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Anesthesia in Endodontics :

Anesthesia in Endodontics


by Ahmed labib

Slide 3:

Pain is an unpleasant sensation that is experienced by the patient; however, an interpretation of pain always exists, which is disproportionate to the stimulation.

Slide 4:

Methods of pain control: Raising the pain threshold by using drugs of analgesic nature. Using cortical depressants (general anesthesia). Using subcortical depressants either barbiturates or non-barbiturates sedation.

Slide 5:

Blocking the pathway of painful stimuli by means of local anesthesia, which is considered one of the effective means of relieving dental pain.

Slide 6:

Local anesthetic agents are esters of amino benzoic acid ,either: Para group (as Novocaine , Monocaine , Pentocaine ). Meta group (as Uracaine , Primacaine ). Non-ester types of local anesthesia are also available such as Xylocaine and carbocaine .

Slide 7:

The problem of inadequate pain control during endodontic treatment is explained through alterations in the pulp and periapical tissues.  

Slide 8:

Inflammation of pulpal and periapical tissues leads to decrease of tissue pH below normal . This decreased pH will lead to incomplete dissociation of the anesthetic solution resulting in weak anesthetic effect.


Techniques of local anesthesia in endodontics

Major techniques of anesthesia :

Major techniques of anesthesia 1-Local infiltration anesthesia

Technique :

Technique The tip of 25 –27-gauge needle is pushed through the mucosa until the fibrous periosteal tissue overlying the bone is pierced in the area of root apex. Then the anesthetic solution is deposited beneath the periostium .


2-Regional nerve block

Slide 14:

Nerve block anesthesia is achieved by depositing the local anesthetic solution close to the main nerve trunk. Nerve block anesthesia is more successful when the infiltrating solution (anesthetic solution) is deposited some distance from the inflamed or infected tissues.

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  II- Supplementary techniques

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Complete anesthesia of pulp tissue is necessary if vital pulp tissue is to be removed without pain. This requires supplementary injections beside the routine infiltration or nerve block anesthesia.

1-Intraseptal or Intraosseous injection: :

1-Intraseptal or Intraosseous injection: It is accomplished by passing the needle tip through the previously anaesthetized gingival papilla and thin cortical plate, penetrating into the cancellous bone of inter dental septum. Few drops of anesthetic solution are deposited under pressure. Two separate inter septal injections are usually used, one mesial and one distal to the tooth to be anaesthetized.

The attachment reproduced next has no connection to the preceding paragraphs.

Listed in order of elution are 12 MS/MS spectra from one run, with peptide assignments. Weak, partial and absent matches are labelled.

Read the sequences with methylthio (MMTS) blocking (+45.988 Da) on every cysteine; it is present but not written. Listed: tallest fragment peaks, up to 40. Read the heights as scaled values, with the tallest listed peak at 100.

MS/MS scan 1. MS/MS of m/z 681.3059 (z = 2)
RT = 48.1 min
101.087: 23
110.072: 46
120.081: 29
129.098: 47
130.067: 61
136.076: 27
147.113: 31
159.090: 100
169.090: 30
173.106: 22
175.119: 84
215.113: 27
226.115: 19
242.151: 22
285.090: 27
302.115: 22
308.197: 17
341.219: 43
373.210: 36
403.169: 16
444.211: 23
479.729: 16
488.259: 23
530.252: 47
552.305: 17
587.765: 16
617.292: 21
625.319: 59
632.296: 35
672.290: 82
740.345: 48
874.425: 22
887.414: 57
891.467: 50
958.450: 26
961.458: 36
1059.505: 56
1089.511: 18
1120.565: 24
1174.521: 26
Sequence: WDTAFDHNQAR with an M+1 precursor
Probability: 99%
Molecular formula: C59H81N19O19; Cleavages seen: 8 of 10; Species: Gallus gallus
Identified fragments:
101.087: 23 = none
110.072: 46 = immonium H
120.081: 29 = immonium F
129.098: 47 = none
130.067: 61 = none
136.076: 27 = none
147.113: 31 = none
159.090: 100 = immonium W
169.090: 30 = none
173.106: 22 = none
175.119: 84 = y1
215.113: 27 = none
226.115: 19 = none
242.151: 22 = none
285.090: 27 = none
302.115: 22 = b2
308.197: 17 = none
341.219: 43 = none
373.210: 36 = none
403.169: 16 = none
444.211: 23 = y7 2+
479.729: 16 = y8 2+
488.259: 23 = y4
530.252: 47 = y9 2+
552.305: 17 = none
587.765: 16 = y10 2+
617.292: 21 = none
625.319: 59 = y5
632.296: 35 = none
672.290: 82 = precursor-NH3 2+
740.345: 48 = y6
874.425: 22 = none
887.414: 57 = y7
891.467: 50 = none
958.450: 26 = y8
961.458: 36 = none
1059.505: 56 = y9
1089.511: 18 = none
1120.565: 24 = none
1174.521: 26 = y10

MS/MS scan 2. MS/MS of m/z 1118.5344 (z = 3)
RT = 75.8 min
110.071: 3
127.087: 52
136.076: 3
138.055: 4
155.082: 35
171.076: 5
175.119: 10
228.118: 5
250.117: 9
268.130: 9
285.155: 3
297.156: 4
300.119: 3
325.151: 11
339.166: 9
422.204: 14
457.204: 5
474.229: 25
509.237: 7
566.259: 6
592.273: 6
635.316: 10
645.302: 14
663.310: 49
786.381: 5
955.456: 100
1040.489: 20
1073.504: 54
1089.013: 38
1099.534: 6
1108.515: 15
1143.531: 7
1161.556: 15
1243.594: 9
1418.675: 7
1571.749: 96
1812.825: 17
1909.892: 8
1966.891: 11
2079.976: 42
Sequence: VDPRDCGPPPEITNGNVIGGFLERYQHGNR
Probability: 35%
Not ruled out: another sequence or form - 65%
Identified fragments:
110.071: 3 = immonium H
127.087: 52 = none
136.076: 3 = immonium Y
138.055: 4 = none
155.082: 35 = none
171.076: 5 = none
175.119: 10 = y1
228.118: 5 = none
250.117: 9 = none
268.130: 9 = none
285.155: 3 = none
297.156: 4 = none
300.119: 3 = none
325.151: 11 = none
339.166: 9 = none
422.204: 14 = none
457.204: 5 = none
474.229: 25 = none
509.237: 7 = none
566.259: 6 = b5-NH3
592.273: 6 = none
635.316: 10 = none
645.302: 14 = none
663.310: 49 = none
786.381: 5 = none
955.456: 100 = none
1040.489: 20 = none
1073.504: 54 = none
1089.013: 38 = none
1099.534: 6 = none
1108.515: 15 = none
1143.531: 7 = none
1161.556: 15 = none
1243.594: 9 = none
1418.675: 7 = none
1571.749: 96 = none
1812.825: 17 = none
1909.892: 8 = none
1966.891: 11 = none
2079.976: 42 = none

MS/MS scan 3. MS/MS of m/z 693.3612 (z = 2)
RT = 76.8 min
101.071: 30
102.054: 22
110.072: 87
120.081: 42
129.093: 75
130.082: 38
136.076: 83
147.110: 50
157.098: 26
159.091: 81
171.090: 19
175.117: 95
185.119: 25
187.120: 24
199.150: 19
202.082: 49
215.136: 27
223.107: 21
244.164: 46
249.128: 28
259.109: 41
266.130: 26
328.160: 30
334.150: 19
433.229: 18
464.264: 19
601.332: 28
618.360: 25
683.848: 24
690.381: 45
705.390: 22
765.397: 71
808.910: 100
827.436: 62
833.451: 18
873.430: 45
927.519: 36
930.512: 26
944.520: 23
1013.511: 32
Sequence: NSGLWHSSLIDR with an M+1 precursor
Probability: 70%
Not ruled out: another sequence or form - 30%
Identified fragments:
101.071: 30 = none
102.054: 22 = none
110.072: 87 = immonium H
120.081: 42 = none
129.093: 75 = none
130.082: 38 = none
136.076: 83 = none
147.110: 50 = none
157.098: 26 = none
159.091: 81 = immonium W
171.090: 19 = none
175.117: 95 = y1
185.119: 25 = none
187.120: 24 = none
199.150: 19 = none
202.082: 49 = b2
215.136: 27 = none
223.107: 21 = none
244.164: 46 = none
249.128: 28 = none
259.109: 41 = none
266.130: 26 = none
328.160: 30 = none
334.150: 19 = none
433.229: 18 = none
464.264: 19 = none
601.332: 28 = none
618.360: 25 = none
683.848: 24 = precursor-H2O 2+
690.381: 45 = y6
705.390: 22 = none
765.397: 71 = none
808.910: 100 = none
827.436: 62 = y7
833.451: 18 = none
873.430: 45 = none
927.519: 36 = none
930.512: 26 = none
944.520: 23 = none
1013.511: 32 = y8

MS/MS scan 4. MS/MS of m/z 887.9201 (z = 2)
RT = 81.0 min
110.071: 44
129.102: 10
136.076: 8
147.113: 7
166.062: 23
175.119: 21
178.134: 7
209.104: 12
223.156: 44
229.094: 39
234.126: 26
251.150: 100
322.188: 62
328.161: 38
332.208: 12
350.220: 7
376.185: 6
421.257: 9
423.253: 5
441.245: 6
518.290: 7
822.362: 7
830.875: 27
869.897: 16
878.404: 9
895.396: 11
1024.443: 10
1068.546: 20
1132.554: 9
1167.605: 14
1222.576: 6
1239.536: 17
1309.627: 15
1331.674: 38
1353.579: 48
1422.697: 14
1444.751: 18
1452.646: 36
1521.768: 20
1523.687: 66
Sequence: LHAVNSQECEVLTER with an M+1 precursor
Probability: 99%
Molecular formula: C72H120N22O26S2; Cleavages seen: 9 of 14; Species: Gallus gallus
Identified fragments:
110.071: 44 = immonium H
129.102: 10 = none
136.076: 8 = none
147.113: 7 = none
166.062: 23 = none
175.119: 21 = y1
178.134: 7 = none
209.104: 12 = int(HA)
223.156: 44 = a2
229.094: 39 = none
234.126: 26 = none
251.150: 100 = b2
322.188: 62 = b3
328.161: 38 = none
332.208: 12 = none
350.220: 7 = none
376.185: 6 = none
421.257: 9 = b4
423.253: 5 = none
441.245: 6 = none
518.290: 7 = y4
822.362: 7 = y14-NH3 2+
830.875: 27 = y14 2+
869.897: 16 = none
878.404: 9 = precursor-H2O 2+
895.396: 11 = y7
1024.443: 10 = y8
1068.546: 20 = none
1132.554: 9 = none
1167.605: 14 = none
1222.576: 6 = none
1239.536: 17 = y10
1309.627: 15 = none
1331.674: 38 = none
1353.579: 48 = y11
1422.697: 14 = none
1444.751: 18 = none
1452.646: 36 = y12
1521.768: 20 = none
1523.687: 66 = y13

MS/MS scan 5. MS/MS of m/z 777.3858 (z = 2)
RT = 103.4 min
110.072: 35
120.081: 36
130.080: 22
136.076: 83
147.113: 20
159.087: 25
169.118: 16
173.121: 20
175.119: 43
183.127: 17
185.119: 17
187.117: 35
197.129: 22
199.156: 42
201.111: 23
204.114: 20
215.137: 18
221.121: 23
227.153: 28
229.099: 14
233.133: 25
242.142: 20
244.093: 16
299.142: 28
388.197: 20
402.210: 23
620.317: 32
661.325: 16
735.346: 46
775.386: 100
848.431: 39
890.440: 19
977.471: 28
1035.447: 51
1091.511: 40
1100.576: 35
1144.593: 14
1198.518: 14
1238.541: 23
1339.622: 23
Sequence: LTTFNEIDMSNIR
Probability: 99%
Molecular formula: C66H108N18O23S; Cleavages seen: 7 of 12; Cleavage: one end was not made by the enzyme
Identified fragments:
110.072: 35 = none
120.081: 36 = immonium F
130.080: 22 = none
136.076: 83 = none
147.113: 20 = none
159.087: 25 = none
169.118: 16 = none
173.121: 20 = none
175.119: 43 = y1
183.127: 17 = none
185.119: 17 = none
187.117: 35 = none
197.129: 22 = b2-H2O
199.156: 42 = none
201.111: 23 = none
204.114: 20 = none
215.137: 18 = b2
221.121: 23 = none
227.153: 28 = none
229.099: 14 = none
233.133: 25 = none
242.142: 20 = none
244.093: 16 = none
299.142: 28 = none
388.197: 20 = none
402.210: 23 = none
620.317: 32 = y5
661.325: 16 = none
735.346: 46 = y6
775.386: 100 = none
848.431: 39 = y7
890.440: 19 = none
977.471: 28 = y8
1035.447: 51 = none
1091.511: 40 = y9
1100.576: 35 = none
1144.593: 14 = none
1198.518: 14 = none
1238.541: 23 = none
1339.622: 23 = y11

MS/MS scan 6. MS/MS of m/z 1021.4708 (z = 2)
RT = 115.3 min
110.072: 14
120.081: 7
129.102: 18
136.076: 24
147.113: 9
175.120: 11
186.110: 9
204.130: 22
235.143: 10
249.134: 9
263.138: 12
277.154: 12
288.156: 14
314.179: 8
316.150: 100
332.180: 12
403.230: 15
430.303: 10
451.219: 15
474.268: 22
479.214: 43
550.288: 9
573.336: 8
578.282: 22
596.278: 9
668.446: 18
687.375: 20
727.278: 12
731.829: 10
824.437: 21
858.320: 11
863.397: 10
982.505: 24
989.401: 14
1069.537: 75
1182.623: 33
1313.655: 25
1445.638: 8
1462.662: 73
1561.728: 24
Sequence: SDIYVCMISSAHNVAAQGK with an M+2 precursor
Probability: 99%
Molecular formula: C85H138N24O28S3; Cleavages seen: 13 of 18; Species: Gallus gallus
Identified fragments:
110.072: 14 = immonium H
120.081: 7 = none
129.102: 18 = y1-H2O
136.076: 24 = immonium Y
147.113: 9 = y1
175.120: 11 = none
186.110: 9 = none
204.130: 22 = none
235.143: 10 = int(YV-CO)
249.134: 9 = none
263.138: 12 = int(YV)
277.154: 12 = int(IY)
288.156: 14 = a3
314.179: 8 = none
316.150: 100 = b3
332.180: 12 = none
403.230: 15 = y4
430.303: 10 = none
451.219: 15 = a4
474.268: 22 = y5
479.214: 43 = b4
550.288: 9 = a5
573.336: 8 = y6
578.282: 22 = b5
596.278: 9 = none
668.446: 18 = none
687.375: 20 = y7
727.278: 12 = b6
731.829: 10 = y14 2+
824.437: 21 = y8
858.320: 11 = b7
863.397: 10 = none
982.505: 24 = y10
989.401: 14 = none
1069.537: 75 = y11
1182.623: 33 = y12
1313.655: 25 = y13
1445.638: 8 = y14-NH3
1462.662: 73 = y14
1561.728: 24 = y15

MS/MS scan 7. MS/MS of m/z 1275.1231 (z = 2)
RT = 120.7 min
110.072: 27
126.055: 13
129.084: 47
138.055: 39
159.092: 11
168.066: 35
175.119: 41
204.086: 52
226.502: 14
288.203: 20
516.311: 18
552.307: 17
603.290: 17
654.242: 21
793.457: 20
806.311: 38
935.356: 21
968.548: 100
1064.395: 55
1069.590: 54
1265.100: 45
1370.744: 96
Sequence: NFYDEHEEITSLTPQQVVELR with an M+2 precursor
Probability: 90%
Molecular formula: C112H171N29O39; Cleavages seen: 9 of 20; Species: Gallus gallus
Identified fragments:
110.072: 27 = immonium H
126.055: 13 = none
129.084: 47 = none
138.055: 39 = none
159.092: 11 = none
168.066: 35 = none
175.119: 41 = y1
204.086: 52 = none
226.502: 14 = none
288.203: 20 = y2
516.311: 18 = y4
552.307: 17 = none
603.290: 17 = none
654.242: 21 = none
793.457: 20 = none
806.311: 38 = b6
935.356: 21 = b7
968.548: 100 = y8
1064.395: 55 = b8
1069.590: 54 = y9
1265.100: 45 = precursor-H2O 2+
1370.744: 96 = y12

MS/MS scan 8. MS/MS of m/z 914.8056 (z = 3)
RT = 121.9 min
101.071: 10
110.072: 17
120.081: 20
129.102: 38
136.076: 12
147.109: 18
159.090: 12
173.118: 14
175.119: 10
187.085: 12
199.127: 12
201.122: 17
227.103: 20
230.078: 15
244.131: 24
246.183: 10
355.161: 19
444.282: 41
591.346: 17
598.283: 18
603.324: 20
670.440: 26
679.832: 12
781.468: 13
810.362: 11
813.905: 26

Slide 19:

The angulation of the needle should be 45  to the long axis of the tooth. The needle should contact bone at the height of the interdental crest of bone where the cortical layer is thinnest and most easily penetrated, by rotation of the needles as it pressed into the crystal bone.

Slide 20:

Perforating the alveolar plate of bones using Busch power reamer if the dentist cannot penetrate the bone by the needle. Through this entrance, a needle can enter the cancellous bone and a solution deposited under pressure to anaesthetize the particularly refractory cases.

2-Interpulpal injection: :

2-Interpulpal injection : This technique depends on the injection of the anesthetic solution into the pulp tissue itself. Profound anesthesia will only be obtained if a drop of anesthetic solution is deposited directly into the partially anesthetized pulp. The tooth is isolated and any debris in the area of the pulp exposure is removed.

Slide 22:

A sharp explorer is used to pinpoint the exposure, then the needle deliver few drops of anesthetic solution into the pulp tissue. This profoundly anesthetizes the pulp tissue.

Slide 23:

Additional intrapulpal injections are necessary to anaesthetize completely the deeper tissue within the root canal(s); the needle must fit tightly in the canal.  

3-Periodontal ligament injection (intraligamental) technique: :

3-Periodontal ligament injection ( intraligamental ) technique: Technique The needle is inserted at 30  angle, wedged with force into the periodontal ligament space between crystal bone and root surface . The fingers of the operator should support the needle to prevent buckling, and then the anesthetic solution is injected with maximal pressure on mesial and distal surfaces of the treated tooth.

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